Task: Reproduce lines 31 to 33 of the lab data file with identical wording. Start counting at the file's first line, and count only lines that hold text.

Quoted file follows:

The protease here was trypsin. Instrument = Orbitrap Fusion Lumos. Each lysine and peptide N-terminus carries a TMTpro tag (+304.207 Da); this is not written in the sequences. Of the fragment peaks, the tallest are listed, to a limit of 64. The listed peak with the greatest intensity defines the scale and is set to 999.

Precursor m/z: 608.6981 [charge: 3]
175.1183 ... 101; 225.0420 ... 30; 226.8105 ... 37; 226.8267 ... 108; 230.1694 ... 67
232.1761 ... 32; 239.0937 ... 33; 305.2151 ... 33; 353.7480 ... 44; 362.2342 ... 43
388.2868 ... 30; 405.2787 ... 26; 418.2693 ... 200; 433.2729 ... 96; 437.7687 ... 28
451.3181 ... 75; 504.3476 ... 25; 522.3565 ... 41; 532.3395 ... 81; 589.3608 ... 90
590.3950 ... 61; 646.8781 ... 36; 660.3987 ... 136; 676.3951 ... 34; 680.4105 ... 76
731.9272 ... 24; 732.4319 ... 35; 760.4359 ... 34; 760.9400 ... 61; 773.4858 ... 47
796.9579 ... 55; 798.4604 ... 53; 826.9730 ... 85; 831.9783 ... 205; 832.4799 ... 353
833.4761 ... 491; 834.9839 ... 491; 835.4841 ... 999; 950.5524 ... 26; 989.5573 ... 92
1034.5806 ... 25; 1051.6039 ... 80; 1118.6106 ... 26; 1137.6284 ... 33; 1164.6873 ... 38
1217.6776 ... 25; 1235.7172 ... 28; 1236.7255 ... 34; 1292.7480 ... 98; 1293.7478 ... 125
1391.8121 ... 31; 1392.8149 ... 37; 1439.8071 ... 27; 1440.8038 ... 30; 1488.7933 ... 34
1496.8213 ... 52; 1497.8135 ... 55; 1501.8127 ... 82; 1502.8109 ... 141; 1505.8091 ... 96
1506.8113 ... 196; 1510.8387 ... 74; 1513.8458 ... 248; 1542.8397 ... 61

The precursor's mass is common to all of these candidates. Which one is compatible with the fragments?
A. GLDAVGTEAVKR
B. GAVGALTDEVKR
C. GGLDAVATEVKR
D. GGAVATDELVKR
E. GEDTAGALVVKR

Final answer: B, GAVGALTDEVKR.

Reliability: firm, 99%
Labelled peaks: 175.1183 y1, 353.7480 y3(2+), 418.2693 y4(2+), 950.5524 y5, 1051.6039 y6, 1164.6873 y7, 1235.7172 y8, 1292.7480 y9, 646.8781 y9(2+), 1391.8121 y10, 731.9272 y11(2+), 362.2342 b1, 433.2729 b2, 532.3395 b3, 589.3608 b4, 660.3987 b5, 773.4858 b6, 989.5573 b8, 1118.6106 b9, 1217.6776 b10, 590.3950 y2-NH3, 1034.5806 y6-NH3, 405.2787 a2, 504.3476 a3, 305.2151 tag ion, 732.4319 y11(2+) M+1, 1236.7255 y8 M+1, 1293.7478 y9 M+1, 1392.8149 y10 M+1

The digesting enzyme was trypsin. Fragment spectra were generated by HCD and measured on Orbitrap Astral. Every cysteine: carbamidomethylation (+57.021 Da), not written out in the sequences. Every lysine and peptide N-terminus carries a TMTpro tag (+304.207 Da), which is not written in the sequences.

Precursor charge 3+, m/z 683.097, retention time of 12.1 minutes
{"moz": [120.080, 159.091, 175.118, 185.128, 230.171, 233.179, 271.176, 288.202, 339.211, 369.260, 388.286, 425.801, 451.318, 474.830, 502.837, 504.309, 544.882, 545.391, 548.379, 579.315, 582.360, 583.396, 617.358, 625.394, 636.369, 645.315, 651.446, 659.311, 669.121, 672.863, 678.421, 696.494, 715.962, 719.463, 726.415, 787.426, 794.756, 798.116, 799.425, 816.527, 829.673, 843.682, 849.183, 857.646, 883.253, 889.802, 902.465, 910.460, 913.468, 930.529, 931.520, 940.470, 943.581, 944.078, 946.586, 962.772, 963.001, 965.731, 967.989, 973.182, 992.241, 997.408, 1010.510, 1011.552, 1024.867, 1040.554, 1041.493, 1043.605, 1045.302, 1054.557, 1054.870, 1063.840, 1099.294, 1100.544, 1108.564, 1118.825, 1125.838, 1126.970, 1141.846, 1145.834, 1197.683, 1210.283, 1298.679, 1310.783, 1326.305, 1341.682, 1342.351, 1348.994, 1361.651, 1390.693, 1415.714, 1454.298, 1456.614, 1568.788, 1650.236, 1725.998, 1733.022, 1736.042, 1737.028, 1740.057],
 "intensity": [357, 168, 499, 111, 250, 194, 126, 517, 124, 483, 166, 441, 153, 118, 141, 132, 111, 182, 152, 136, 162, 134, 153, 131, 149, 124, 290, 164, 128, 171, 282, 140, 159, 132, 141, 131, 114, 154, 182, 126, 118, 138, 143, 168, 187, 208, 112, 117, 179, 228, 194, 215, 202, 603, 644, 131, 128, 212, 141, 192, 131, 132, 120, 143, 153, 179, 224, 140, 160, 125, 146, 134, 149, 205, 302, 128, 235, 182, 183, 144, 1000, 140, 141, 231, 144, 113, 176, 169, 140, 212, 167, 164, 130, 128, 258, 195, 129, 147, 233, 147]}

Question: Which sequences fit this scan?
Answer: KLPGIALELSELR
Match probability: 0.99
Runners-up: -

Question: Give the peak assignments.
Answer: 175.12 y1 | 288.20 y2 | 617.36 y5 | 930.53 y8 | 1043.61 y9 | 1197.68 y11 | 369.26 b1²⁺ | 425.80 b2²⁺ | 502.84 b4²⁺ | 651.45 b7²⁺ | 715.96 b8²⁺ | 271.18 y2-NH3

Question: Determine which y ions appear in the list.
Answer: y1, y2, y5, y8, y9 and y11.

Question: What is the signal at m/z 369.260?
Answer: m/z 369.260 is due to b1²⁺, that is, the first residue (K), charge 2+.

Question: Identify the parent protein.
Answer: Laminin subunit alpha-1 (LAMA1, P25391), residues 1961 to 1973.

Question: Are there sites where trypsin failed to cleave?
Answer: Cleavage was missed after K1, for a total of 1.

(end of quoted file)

Match probability: 0.99
Runners-up: -

Question: Give the peak assignments.